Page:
Bunny and the Bull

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Bunny and the Bull
Bunny-bull-poster.jpg
Theatrical release poster
Directed by Paul King
Produced by Mary Burke
Mark Herbert
Robin Gutch
Written by Paul King
Starring Edward Hogg
Simon Farnaby
with Verónica Echegui
Noel Fielding
Julian Barratt
Richard Ayoade
Music by Ralfe Band
Love
Cinematography John Sorapure
Edited by Mark Everson
Production
  company
Warp X Productions
Wild Bunch
Film4
Screen Yorkshire
UK Film Council
Distributed by Optimum Releasing
Release date(s)
  • 27 November 2009 (2009-11-27)
Running time 101 minutes
Country United Kingdom
Language English
Box office $81,010

Bunny and the Bull is a 2009 British comedy film from writer-director Paul King. It stars Edward Hogg and Simon Farnaby in a surreal recreation of a road trip. King has previously worked on British television comedies The Mighty Boosh and Garth Marenghi's Darkplace; the film is made in a similar style and has guest appearances from stars of those series.

Plot[edit]

Stephen is an agoraphobic recluse who has not left his flat in nearly a year. Each day for him is structured around carefully planned routines, but one day he discovers an infestation of mice in the kitchen cupboards. He contemplates leaving the flat, but can't bring himself to open the door, so he reminisces about the events leading up to his current situation, with objects around the flat triggering flash backs.

One year earlier, after being "friend zoned" by the woman he loves, Stephen went on a sightseeing holiday across Europe with his friend Bunny, who is addicted to gambling. They visit several bizarre museums, but Bunny finds them all boring and is more concerned with seducing women. At a seafood restaurant in Poland, Stephen and Bunny meet Eloisa, a Spanish waitress who has recently left her boyfriend and plans to return to Spain for an upcoming fiesta. Bunny wins the restaurant's delivery car in a bet, and Eloisa accompanies them on their journey towards Spain.

Although Stephen makes his attraction to Eliosa known, Bunny begins sleeping with her. When in Spain, Bunny decides he will fight a bull. He steals a matador suit for his bullfight from Eloisa's brother, but loses it in a bet. He tries to flee Spain before Eloisa and her brother find out, and drags Stephen along with him. On their train ride home, Stephen finally confronts Bunny about his inconsiderate ways. He accuses Bunny of never accomplishing anything, and reminds him that he never fought a bull even though they had come to Spain for that reason. Bunny takes offense and stops the train to find a wild bull to fight. He is killed by the bull as Stephen runs to try to save him. Stephen returns from the trip without his friend.

Back to the present Stephen finally has a conversation with Bunny about his death. Bunny assures him that it is not his fault, and encourages him to start living life again and to reconnect with Eloisa. Stephen has the closure he needs to calls Eloisa and the movie ends with him leaving his house for the first time in a year.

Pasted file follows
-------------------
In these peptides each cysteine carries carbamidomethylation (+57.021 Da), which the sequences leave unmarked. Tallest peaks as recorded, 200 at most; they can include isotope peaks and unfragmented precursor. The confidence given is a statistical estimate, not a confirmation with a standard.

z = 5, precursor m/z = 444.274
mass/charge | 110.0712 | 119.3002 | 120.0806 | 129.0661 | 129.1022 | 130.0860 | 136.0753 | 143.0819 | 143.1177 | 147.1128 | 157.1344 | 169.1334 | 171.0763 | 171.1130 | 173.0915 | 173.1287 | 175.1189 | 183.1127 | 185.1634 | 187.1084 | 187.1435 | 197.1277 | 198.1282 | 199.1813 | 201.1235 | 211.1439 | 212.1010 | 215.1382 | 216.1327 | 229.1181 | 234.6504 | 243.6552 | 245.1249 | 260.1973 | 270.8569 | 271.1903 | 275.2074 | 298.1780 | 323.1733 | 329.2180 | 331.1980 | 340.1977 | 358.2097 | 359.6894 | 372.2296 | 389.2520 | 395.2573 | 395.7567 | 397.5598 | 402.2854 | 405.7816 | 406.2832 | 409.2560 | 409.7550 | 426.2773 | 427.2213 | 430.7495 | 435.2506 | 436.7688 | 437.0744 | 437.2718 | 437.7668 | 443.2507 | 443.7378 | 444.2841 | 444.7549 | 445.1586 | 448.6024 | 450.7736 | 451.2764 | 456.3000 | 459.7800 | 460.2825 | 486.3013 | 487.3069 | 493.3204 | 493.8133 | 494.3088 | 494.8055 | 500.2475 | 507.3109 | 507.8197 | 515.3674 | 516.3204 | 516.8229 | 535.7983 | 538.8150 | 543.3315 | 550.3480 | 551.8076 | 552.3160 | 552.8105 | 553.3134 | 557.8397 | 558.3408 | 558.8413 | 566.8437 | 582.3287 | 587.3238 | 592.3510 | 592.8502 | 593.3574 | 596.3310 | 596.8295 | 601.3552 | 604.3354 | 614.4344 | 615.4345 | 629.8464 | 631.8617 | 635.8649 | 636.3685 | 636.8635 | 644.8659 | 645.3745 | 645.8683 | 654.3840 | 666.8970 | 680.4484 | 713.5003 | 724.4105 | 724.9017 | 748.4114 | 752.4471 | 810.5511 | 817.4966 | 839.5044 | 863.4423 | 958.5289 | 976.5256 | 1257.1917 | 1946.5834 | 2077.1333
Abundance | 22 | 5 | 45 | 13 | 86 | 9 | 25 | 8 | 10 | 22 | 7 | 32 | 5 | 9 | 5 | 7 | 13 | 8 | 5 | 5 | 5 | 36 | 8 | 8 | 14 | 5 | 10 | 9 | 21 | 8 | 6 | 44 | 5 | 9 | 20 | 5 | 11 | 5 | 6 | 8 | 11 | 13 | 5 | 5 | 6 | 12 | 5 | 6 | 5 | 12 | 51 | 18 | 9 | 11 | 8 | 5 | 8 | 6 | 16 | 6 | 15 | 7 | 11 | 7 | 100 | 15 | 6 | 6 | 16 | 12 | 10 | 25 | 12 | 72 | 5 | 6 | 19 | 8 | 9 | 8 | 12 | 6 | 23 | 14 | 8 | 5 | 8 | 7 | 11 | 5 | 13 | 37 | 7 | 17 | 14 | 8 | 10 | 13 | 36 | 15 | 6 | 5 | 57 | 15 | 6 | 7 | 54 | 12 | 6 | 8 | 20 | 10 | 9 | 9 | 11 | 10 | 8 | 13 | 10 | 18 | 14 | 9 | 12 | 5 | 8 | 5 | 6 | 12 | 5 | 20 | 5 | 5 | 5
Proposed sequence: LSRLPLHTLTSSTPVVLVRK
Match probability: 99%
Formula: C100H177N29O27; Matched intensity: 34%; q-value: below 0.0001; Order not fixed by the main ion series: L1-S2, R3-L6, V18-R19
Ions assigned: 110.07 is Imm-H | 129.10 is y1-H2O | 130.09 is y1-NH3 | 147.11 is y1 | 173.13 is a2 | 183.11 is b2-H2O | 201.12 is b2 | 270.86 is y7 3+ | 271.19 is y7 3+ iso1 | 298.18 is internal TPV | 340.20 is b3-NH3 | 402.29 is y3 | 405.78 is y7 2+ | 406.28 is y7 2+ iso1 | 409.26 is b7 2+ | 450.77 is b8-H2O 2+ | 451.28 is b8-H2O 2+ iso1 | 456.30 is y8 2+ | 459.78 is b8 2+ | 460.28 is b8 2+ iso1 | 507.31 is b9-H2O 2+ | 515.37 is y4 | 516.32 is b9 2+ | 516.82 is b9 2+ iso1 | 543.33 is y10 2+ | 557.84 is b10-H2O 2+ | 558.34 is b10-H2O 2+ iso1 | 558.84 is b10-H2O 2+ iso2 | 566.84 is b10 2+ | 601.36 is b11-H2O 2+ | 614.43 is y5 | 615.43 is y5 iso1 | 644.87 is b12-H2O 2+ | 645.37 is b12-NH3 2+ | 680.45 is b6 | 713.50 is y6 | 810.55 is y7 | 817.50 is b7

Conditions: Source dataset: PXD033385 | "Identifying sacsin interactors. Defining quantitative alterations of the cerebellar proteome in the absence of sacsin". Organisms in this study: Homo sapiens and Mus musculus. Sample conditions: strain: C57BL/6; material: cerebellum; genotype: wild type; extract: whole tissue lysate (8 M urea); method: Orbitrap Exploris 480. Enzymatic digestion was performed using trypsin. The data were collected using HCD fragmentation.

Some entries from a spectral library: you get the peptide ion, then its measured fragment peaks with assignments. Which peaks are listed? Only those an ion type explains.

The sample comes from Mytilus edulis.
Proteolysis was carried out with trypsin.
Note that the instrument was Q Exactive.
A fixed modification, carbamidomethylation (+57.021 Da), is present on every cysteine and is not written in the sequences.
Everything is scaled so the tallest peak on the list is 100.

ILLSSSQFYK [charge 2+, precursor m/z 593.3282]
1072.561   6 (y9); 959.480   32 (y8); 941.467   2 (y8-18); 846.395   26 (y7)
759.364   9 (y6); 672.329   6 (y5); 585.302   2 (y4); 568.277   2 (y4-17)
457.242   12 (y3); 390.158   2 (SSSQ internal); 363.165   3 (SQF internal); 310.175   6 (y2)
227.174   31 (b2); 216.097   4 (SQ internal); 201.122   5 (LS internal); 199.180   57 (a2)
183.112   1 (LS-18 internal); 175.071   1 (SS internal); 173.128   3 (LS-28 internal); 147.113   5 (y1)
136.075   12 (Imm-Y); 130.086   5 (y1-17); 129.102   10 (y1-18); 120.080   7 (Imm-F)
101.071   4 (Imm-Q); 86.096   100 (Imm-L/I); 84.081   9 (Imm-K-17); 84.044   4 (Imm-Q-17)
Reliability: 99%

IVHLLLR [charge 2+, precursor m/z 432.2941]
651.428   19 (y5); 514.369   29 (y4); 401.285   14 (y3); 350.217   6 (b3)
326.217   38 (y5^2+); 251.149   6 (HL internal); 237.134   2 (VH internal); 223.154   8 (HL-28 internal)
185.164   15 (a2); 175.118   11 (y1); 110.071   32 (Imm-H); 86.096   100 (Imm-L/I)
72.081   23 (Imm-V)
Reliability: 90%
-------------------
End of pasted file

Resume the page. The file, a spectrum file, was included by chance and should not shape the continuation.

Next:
Cast[edit]

Production[edit]

The film was produced by Mary Burke at Warp X (Warp Films digital slate) with financing from Film4, UK Film Council, EM Media, and Screen Yorkshire and filmed at King's Meadow Campus of the University of Nottingham for 5 weeks.[1] Paul King, having previously directed and associate directed cult favourites The Mighty Boosh and Garth Marenghi's Darkplace respectively on television, uses a similar surreal, nonsensical, and occasional dark style in the film. Like many projects made by ex-contributors of Garth Marenghi and Boosh, the film features several other ex-contributors such as Noel Fielding, Julian Barratt, Richard Ayoade, and Simon Farnaby, along with animation sequences by Nigel Coan. King admits "I’ve basically cast it off my speed-dial."[2]

Reception[edit]

Bunny and the Bull received mostly positive reviews. Empire rated the film at four stars (out of a maximum five), describing it as "charmingly crafted and willfully daft". The film was compared to Michel Gondry's 2004 film Eternal Sunshine of the Spotless Mind in theme and appearance, with the exception that Bunny and the Bull "manages to tramp down its whimsy with a rich vein of very silly, very British comedy".[3] Charles Watson of underground film magazine Slant said it was "a daft tale of wit and woe, with recognisable actors that go straight into their comfort zones making it as crafty and clever as possible."[citation needed]

References[edit]

  1. ^ "Bunny and The Bull". Channel 4. Retrieved 2009-07-23. 
  2. ^ "Paul King talks 'The Bunny and the Bull' - The Mighty Boosh director goes widescreen". Clash Music. 2009-11-23. Retrieved 2010-11-24. 
  3. ^ De Semlyen, Nick (November 26, 2009). "Bunny and the Bull". Empire (Bauer Media) (247): 54. 

External links[edit]